Thursday, February 10, 2011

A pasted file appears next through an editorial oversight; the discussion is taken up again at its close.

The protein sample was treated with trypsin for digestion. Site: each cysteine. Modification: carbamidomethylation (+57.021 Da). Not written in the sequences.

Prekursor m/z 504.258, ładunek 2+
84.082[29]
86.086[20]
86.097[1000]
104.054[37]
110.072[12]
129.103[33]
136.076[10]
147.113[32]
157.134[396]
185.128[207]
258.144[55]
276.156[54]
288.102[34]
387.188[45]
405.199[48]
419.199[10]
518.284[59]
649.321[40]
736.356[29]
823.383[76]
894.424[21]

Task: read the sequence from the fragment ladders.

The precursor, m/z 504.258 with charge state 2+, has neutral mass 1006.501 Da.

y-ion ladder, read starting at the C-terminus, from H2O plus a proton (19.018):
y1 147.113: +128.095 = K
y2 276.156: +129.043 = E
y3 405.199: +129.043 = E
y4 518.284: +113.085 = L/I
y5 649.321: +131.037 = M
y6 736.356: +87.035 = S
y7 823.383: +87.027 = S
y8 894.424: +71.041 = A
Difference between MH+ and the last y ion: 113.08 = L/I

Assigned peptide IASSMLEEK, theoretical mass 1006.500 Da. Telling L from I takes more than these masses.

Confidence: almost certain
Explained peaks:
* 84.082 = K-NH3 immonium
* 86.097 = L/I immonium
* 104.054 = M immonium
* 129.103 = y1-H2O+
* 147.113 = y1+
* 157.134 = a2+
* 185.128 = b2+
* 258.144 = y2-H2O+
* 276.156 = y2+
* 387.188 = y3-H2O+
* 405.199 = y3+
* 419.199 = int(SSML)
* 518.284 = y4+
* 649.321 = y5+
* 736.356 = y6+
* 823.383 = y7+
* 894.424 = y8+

Perry D. Knowles v. Commissioner, TC Memo 2011-23 , Code Sec(s) 7491; 6001. ________________________________________ PERRY DEAN KNOWLES, Petitioner v. COMMISSIONER OF INTERNAL REVENUE, Respondent. Case Information: Code Sec(s): 7491; 6001 Docket: Dkt. No. 8555-08. Date Issued: 01/27/2011. Judge: Opinion by Paris, J. Tax Year(s): Year 2005. Disposition: Decision for Taxpayer in part and for Commissioner in part. HEADNOTE 1. Tax Court—burden of proof—proof shifting—credible evidence; substantiation; recordkeeping. Regulated investment cos.' shareholder wasn't entitled under Code Sec. 7491(a) to shift burden of proving capital loss carryover to IRS: taxpayer didn't meet statute's credible evidence or substantiation requirements in that he didn't keep records in accord with Code Sec. 6001 or otherwise prove his carryover or substantiate that he had net losses to carry. Reference(s): ¶ 74,915.01(5) Code Sec. 7491 ; Code Sec. 6001 2. Capital loss carryovers—proof of loss—losses available but not claimed for intervening years. Regulated investment cos.' shareholder was denied claim to carryover to year at issue purported losses from earlier years: even if taxpayer were to substantiate he had losses in prior years, carryover wouldn't be allowed to year at [pg. 114] issue because losses would have been exhausted previously/in intervening years, in one of which taxpayer had more than sufficient gains against which to offset subject losses. Also, whether taxpayer claimed deductions for those years or not didn't affect fact that losses were exhausted. Argument that it was up to IRS to produce taxpayer's returns for his loss years was off base. Reference(s): ¶ 12,125.01(60) ; ¶ 12,125.01(55) Code Sec. 1212 ; Code Sec. 1211 3. Capital gains—computations—basis adjustments—regulated investment cos.; distributed and undistributed gains and designations—proof. Regulated investment cos.' shareholder was required to recognize capital gain on sale of RIC shares in amounts stated: taxpayer's argument that he should be given basis adjustment for RICs' prior year gain distributions failed due to lack of evidence. Although taxpayer did receive capital gain distributions in form of cash payments on his RIC shares in stated years, there was no evidence that RICs, by Form 2439 or otherwise, ever designated any undistributed gain with respect to taxpayers' shares or that such was included in his gross income. Reference(s): ¶ 10,015.13(50) ; ¶ 8525.20(10) Code Sec. 1001 ; Code Sec. 1011 ; Code Sec. 852 4. Tax Court jurisdiction—overpayments; refunds and credits—limitations periods—computations—capital gains, qualified dividends; tax rates. Tax Court upheld its jurisdiction under Code Sec. 6512(b) to consider in deficiency case issue of regulated investment cos.' shareholder's overpayment or refund where deficiency notice was issued well before expiration of applicable Code Sec. 6511 period and all payments were made or deemed paid after/within 3 years of notice date. Further, while taxpayer was required to recognize additional capital gains and qualified dividend income, Court determined that such was entitled to/should have been given preferential treatment/preferential rates as effected under 2003 Jobs and Growth Tax Relief Reconciliation Act and that taxpayer would therefore be entitled to resulting overpayment after Rule 155 computations. Reference(s): ¶ 65,125.02(3) ; ¶ 74,536.1556(15) Code Sec. 6512 ; Code Sec. 6511 ; Code Sec. 1 Syllabus Official Tax Court Syllabus Counsel Perry Dean Knowles, pro se. Duy P. Tran, for respondent. PARIS, Judge MEMORANDUM FINDINGS OF FACT AND OPINION On January 14, 2008, respondent issued to petitioner a notice of deficiency which determined a Federal income tax deficiency of $1,502 for petitioner's 2005 tax year. Petitioner filed a timely petition with this Court. The issues for decision are: (1) Whether petitioner is entitled to a capital loss carryover pursuant to section 1212(b); 1 (2) whether petitioner is permitted to increase his adjusted basis in either the Mexico Fund, Inc. (MXF), or the Mexico Equity and Income Fund, Inc. (MXE), pursuant to section 852(b)(3)(D)(iii); and (3) whether petitioner made an overpayment of tax attributable to a mathematical miscalculation. 2 FINDINGS OF FACT Some of the facts have been stipulated, and the stipulation of facts and the exhibits attached thereto are incorporated herein by this reference. Petitioner and his wife filed a joint 2005 Federal income tax return (2005 return), but petitioner's wife is not a party to this case. 3 At the time the petition was filed, petitioner resided in Granbury, Texas. The record contains tax returns for 2001, 2002, 2003, 2004, and 2005. 4 In 2001 petitioner reported no capital gain or loss. [pg. 115] Petitioner reported long-term capital gains of $26,984, $15,265, and $171 for tax years 2002, 2003, and 2004, respectively.5 Petitioner contends that he sustained net capital losses of about $12,000 and $9,000 in at least 2 years before 2001. Accordingly, he maintains that he is entitled to capital loss carryovers of $9,000 and $6,000 from those 2 respective years. 6However, petitioner asserts that he was unaware of the capital loss carryover rule and thus did not carry these amounts forward. Upon discovering the rule in 2007, he filed an amended 2005 return. Respondent, however, did not accept the amended return. On January 3, 1996, petitioner purchased shares of MXF and MXE, each of which is a regulated investment company (RIC). 7Petitioner paid $7,580 for 500 shares of MXF and $4,955 for 500 shares of MXE. Petitioner owned these shares from 1996 to 2005, and he received dividends and capital gain distributions from both MXF and MXE during that time. The record contains various brokerage statements, Forms 1099-DIV, Dividends and Distributions, and tax returns; however, these documents do not account for the entire period petitioner owned MXF and MXE shares. 8 According to the “income activity” section of petitioner's January 1997 brokerage statement, he received a dividend of $90 and a capital gain distribution of $245 from MXE on January 13, 1997. The following day he received a dividend of $220 from MXE. Then, on January 31, 1997, petitioner received a $20 dividend from MXF. In another section of the monthly statement, the entire $575 received from MXF and MXE in the form of dividends and capital gain distributions was classified as “dividends from mutual funds”. Petitioner received the capital gain distribution in the form of a cash payment. Petitioner received capital gain distributions of $297.95, $25, $152.98, and $289.45 from MXF on January 30, 1998, January 31, 2001, January 15, 2004, and January 14, 2005, respectively. In addition, petitioner received capital gain distributions of $1,780 and $465 from MXE on January 9 and 19, 1999, respectively. Each amount reflected on the available brokerage statements shows a corresponding cash increase. The two amounts from 2004 and 2005 are reflected on Forms 1099-DIV. Moreover, there is neither evidence that petitioner received a deferred capital gain distribution from either MXF or MXE, nor any indication that petitioner received a Form 2439, Notice to Shareholder of Undistributed Long-Term Capital Gains. Petitioner included $1,333 on line 13, “Capital gain distributions”, of his 2002 Schedule D, Capital Gains and Losses. However, he reported no capital gain distributions on his 2001, 2003, 2004, and 2005 returns. In addition, it does not appear that capital gain distributions from MXF and MXE were reported on any other line of the 2001, 2003, 2004, and 2005 returns. On January 3, 2005, petitioner sold 500 shares of MXF and 500 shares of MXE for net proceeds of $10,804 and $8,499, respectively. Petitioner did not report those proceeds on the 2005 return. However, he did report $26,440 of wages from his wife's employment, $243 of taxable interest, and $579 of unemployment compensation for total ordinary income of $27,262. In addition, he reported $15,065 of qualified dividends and $86,073 of long-term capital gains for a total of $101,138 subject to preferential rates. An adjusted gross income of $128,400 was then reduced by a $4,000 tuition and fees deduction, a $10,000 standard deduction, and four exemptions of $3,200 each, reflecting taxable income of $101,600. Petitioner then manually calculated and reported tax of $18,044 on a handwritten return for tax year 2005. The 2005 return was timely filed in April 2006. [pg. 116] OPINION I. Burden of Proof In general, the Commissioner's determinations in the notice of deficiency are presumed correct, and taxpayers bear the burden of disproving those determinations. See Rule 142(a)(1); Welch v. Helvering, 290 U.S. 111, 115 [12 AFTR 1456] (1933). Tax deductions are a matter of legislative grace; thus taxpayers have the burden of proving that they are entitled to each claimed deduction. See Rule 142(a)(1); New Colonial Ice Co. v. Helvering, 292 U.S. 435, 440 [13 AFTR 1180] (1934). The burden on factual issues that affect a taxpayer's liability for tax may shift to the Commissioner if “a taxpayer introduces credible evidence with respect to *** such issue.” See sec. 7491(a)(1). However, this provision does not apply if the taxpayer has failed to comply with the substantiation requirements. See sec. 7491(a)(2)(A). Pursuant to section 6001 and the regulations thereunder, taxpayers are required to keep sufficient records to establish the amounts of deductions claimed on any Federal tax return. See sec. 1.6001-1(a), Income Tax Regs. Petitioner has not provided credible evidence that he is entitled to a capital loss carryover. This Court is not required to accept petitioner's uncorroborated testimony that he sustained net capital losses in previous years. See Tokarski v. Commissioner, 87 T.C. 74, 77 (1986). Accordingly, the burden with respect to the capital loss carryover issue remains with petitioner. With respect to petitioner's adjusted bases in MXF and MXE, because this Court's decision is not affected by the placement of the burden of proof, it is unnecessary for this Court to determine whether petitioner has met the requirements of section 7491(a). II. Capital Loss Carryover As he is a married individual filing a joint return, petitioner's losses from sales of capital assets are allowed only to the extent of the gains from such sales or exchanges, plus the lower of $3,000 or the excess of such losses over such gains. Sec. 1211(b). Excess net capital losses beyond the $3,000 threshold are treated as either short-term or long-term capital losses in the succeeding taxable year, depending on the character of the capital loss that created the carryover. See sec. 1212(b)(1). To determine the “excess” referred to in section 1212(b)(1), the amount allowed under section 1211(b)(1) or (2) is used in the calculation rather than the amount of the deduction actually claimed in a given tax year. See sec. 1212(b)(2). Therefore, a taxpayer's capital loss carryover is reduced to the extent a deduction is allowed regardless of whether the taxpayer benefits from the deduction or chooses not to claim the deduction. See sec. 1212(b)(1); Cleveland v. Commissioner, T.C. Memo. 1983-299 (holding that it is not relevant whether the taxpayer claimed any amount of the capital loss carryover in intervening years); see also Rev. Rul. 76-177, 1976-1 C.B. 224 (ruling that a taxpayer must take into account the allowed deduction for purposes of determining the capital loss carryover). Petitioner asserts that he is entitled to capital loss carryovers of $9,000 and $6,000 from years before 2001. Even if these amounts were otherwise adequately substantiated, the carryovers would have been exhausted before 2005, the sole year before this Court. Since petitioner reported no capital gain or loss in 2001, he would have been allowed a $3,000 deduction under section 1211(b) on his joint return, assuming he had a sufficient carryover from tax year 2000. The excess beyond $3,000 would then carry over to 2002 where he would exhaust the entire carryover since he reported a $26,984 capital gain. Therefore, even if petitioner had a $15,000 capital loss carryover from tax year 2000, it would no longer exist after tax year 2002 whether he claimed the allowable capital loss carryover deductions or not. In addition, a capital loss carryover was not created in tax year 2003 or 2004 since a net gain was reported in both years. Respondent was unable to produce returns for years before 2001. Petitioner contends that it is respondent's burden to produce these records; however, as discussed above, petitioner has not complied with the substantiation requirements of section 6001. Therefore, the burden does not shift [pg. 117] to respondent. Petitioner has failed to meet his burden of proving that he generated a capital loss carryover in any previous year, and even if this Court accepted petitioner's recollection, the alleged carryover would be insufficient to affect the tax year at issue. Therefore, this Court finds that petitioner is not entitled to a capital loss carryover deduction for tax year 2005. III. Capital Gain Calculation for Sale of MXF and MXE Shares Income from whatever source derived is includable in gross income unless excluded by statute. Sec. 61(a). Gains derived from dealings in property are specifically included in gross income. Sec. 61(a)(3). Pursuant to section 1001, taxpayers generally must recognize gain when the amount realized from the disposition of their property exceeds the adjusted basis in the property. The gain is calculated by subtracting the adjusted basis from the amount realized. See sec. 1001(a). Petitioner concedes that he must recognize gain from the sale of both his MXF and MXE shares. His only disagreement with respondent on this issue is whether he is permitted to increase his bases for taxes previously paid on capital gain distributions from MXF and MXE. Accordingly, this Court must determine whether a basis adjustment is proper. Generally, the adjusted basis equals the initial cost unless an adjustment is otherwise provided for in the Code. Secs. 1011(a), 1012. An RIC can choose either to distribute its capital gains in the form of capital gain as dividends or not to distribute its capital gain as dividends and make a designation instead. See sec. 852(b)(3)(C). If an RIC chooses to pay a capital gain dividend, its shareholders must include the dividend in their long-term capital gain income. Sec. 852(b)(3)(B). Similarly, if an RIC chooses to make a capital gain designation, its shareholders must include the amount in their long-term capital gain income. Sec. 852(b)(3)(D)(i). A capital gain designation, however, creates other tax consequences as well. For instance, shareholders must increase their adjusted basis when a capital gain designation is made. , Sec. 852(b)(3)(D)(i), (iii). A tax is imposed on an RIC if it has capital gains in excess of its capital gain dividends paid deduction. Sec. 852(b)(3)(A). RIC shareholders are deemed to have paid their pro rata shares of this tax and are allowed to take a credit or refund for the same amount. Sec. 852(b)(3)(D)(ii). In addition, a shareholder's basis in RIC shares is increased by the excess of the undistributed capital gains allocable to the shares over the tax deemed paid by the shareholder. Sec. 852(b)(3)(D)(iii). In each of the years 2002 through 2004 petitioner received capital gain distributions in the form of cash payments relating to his shares in MXF and MXE. There is no evidence that either company, by Form 2439 or otherwise, ever designated with respect to his shares any undistributed capital gain. Nor is there evidence that any such gain was included in his gross income. Accordingly, he is not entitled to a basis adjustment under section 852(b)(3)(D)(iii). Petitioner purchased MXF shares for $7,580 and sold them for $10,804 over a year later. Therefore, petitioner must recognize $3,224 of long-term capital gain under section 1001 upon the shares' disposition. Petitioner purchased MXE shares for $4,955 and sold them for $8,499 over a year later. Consequently, petitioner must recognize $3,544 of long-term capital gain under section 1001 upon the shares' disposition. IV. Tax Court Jurisdiction The Tax Court has jurisdiction in a deficiency case to determine that a taxpayer has made an overpayment of income tax for the same taxable year at issue. See sec. 6512(b)(1). A credit or refund is not allowed unless this Court finds as part of its decision that one of the provisions of section 6512(b)(3) is met. Section 6512(b)(3)(B), the applicable law, directs this Court to the lookback periods set forth in section 6511(b)(2). See also Commissioner v. Lundy, 516 U.S. 235, 242 [77 AFTR 2d 96-406] (1996). The notice of deficiency petitioner received is dated January 14, 2008, well before the expiration of the 3-year lookback period provided in [pg. 118] section 6511(a) since the 2005 return was timely filed in April 2006. All of petitioner's payments for tax year 2005 were paid or deemed paid within 3 years of the mailing of the notice of deficiency. Therefore, this Court has jurisdiction to award petitioner a credit or refund if it finds that an overpayment occurred. V. Tax Liability Calculation and Overpayment The Jobs and Growth Tax Relief Reconciliation Act of 2003 (2003 Tax Act), Pub. L. 108-27, secs. 301 and 302, 117 Stat. 758, 760, reduced capital gains rates and taxed certain individual dividend income at the newly-lowered capital gains rates. Before the relevant provisions of the 2003 Tax Act took effect, the maximum capital gains rate was 20 percent. The 2003 Tax Act reduced the rates to 5 and 15 percent, respectively. Id. sec. 301(a), 117 Stat. 758. These tax rate reductions apply to tax years ending on or after May 6, 2003. Id. sec. 301(d), 117 Stat. 760. 9 Before the relevant provisions of the 2003 Tax Act took effect, dividends received by individuals were included in gross income and taxed at ordinary income rates. Under the new provision, qualified dividends will be taxed at 5 and 15 percent tax rates. Id. secs. 301 and 302. This preferential treatment for qualified dividends applies to tax years beginning after December 31, 2002. Id. secs. 302(f), 117 Stat. 764. Section 1(h) sets forth the manner in which the ordinary income rates and capital gains rates are applied. Petitioner must increase his capital gain income by $3,224, $3,544, and $16 for the sales or exchanges of MXF, MXE, and Agere Systems shares, respectively. Accordingly, petitioner's capital gain income is $92,857 rather than $86,073 as originally reported. Petitioner must also increase his qualified dividend income by $194 for the unreported portion of the dividend he received from America Movil. This results in total qualified dividend income of $15,259 rather than $15,065 as originally reported. Under section 1(h)(11) qualified dividends are taxed as capital gains. Therefore, petitioner's “net capital gain”, as used in section 1(h), equals $108,116. These corrections, however, do not affect petitioner's ordinary income of $27,262 reduced by deductions and exemptions of $26,800 for a net of $462. The capital gain and qualified dividend income in tax year 2005 should be subject to preferential rates. It appears that the preferential rates of 5 and 15 percent were not applied to the qualified income reported on the 2005 return. Thus, this Court finds that petitioner would be entitled to any overpayment once the preferential rates are applied incident to Rule 155 computations. This Court has considered all arguments the parties have made, and to the extent not discussed herein, this Court finds that they are meritless, moot, or irrelevant. To reflect the foregoing, Decision will be entered under Rule 155. ________________________________________ 1 Unless otherwise indicated, section references are to the Internal Revenue Code (Code) in effect for the year at issue, and Rule references are to the Tax Court Rules of Practice and Procedure. ________________________________________ 2 Petitioner does not contest respondent's determination that he must include an additional $194 of qualified dividend income paid by America Movil and $16 of long-term capital gain income from the sale or exchange of Agere Systems shares. ________________________________________ 3 A notice of deficiency was issued to both petitioner and his wife on Jan. 14, 2008. The last day to petition this Court was Apr. 14, 2008. His wife did not petition the Court. Nor does the record indicate that she intended to petition the Court. This Court does not have jurisdiction over her tax matter. ________________________________________ 4 Respondent and petitioner were unable to produce petitioner's returns for years before 2001. Respondent's counsel indicated that the IRS' policy is to destroy returns after 7 years, and respondent's counsel confirmed that petitioner's returns were destroyed accordingly. Petitioner was unable to supply respondent with copies of his returns for tax years 1991-2000 as they were destroyed in a fire. ________________________________________ 5 Long-term capital gains are profits from a transaction in which a taxpayer sells a capital asset, as defined by sec. 1221, for more than the taxpayer's basis in that property and has held that property for more than 1 year. ________________________________________ 6 Petitioner contends that he deducted a $3,000 loss from the $12,000 loss and the $9,000 loss in the years he realized those losses. ________________________________________ 7 RICs, commonly known as mutual funds, issue shares to raise capital that is later invested in common stocks, corporate bonds, short-term money market funds, and other securities. ________________________________________ 8 For instance, brokerage statements are available for portions of 1997, 1998, 1999, and 2001, but are not available for the other relevant years. ________________________________________ 9 The capital gain rate reduction and qualified dividend preferential treatment apply to tax year 2005. 888-712-7690